Samsung Electronics recently announced that it was ready to launch a brand new batch of semiconductor chips, based on a 3nm die lithography. The announcement comes less than a month after the Korean electronics giant put the chips into mass production, back on 30 June.
Just so we’re clear, Samsung launching its 3nm process isn’t the same as making it available. It will most certainly send out samples to a handful of its manufacturing partners but as it stands, the Korean brand doesn’t have any plans on making them more widely available until next year. On a slightly related note, it also plans on having its next-generation 2nm chips ready for manufacturing by the year 2025.
The move by Samsung to launch its 3nm so soon has been met with much skepticism, seeing not even the Korean giant’s direct competitor, TSMC, has yet to launch its own batch of 3nm process nodes, of which several major tech giants like Apple, NVIDIA, and AMD, have already called dibs on, even before they’ve gone out the door. Having said that, there is no doubt that the company has now taken the lead in this race.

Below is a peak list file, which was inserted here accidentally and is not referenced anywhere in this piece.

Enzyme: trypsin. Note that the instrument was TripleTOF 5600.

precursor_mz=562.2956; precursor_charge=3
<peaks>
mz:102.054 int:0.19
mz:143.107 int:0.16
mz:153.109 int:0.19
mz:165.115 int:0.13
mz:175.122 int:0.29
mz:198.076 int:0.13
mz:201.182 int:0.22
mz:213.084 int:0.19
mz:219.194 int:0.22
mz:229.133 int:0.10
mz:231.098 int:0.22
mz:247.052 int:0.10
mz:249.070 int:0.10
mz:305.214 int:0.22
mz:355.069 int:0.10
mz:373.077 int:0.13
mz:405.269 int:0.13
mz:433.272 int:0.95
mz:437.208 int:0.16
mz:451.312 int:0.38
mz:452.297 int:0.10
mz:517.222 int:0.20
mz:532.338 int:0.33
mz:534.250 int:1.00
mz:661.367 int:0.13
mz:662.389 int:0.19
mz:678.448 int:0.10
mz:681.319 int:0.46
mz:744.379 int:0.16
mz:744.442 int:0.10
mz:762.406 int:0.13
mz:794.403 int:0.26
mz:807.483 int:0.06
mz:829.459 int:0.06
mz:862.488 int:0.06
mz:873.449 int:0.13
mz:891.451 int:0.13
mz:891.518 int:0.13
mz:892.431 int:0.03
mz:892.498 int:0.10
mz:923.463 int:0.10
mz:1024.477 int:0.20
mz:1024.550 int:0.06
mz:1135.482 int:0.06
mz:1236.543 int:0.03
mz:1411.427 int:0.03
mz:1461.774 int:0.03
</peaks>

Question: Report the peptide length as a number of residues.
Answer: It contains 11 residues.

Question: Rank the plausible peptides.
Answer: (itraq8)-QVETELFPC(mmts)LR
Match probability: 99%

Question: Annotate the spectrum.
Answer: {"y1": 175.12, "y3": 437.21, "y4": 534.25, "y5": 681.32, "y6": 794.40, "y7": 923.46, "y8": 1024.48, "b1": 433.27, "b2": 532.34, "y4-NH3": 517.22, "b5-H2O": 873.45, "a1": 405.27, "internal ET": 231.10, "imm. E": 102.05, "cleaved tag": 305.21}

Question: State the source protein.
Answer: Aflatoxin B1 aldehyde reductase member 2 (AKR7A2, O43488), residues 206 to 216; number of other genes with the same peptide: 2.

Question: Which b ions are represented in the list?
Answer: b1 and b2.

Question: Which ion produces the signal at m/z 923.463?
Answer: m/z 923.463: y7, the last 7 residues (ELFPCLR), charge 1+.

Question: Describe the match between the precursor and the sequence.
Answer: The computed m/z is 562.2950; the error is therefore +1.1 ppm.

Still touching on that comparison, Samsung’s 3nm process is said to be more advanced than the current FinFET technology that is still currently employed by more fab plants. TSMC’s 3nm, in particular, is only expected to go into production for the process sometime this month, and it will be FinFET-based, while a Gate-all-around (GAA) design by the Taiwanese chipmaker is only expected in 2025.
That being said, Samsung’s achievement in widening the gap in the 3nm race have clearly struck a chord with its Japanese and Taiwanese rivals. News outlets such as Nikkei says that the Korean chipmaker’s first batch is still highly dependent on Japanese materials, and that said batch will first be going to a Chinese cryptocurrency miner and that the client cannot be trusted in the long term. Honestly speaking, it’s a move that would clearly draw ire and sharp comments from several players, given the current state of Bitcoin.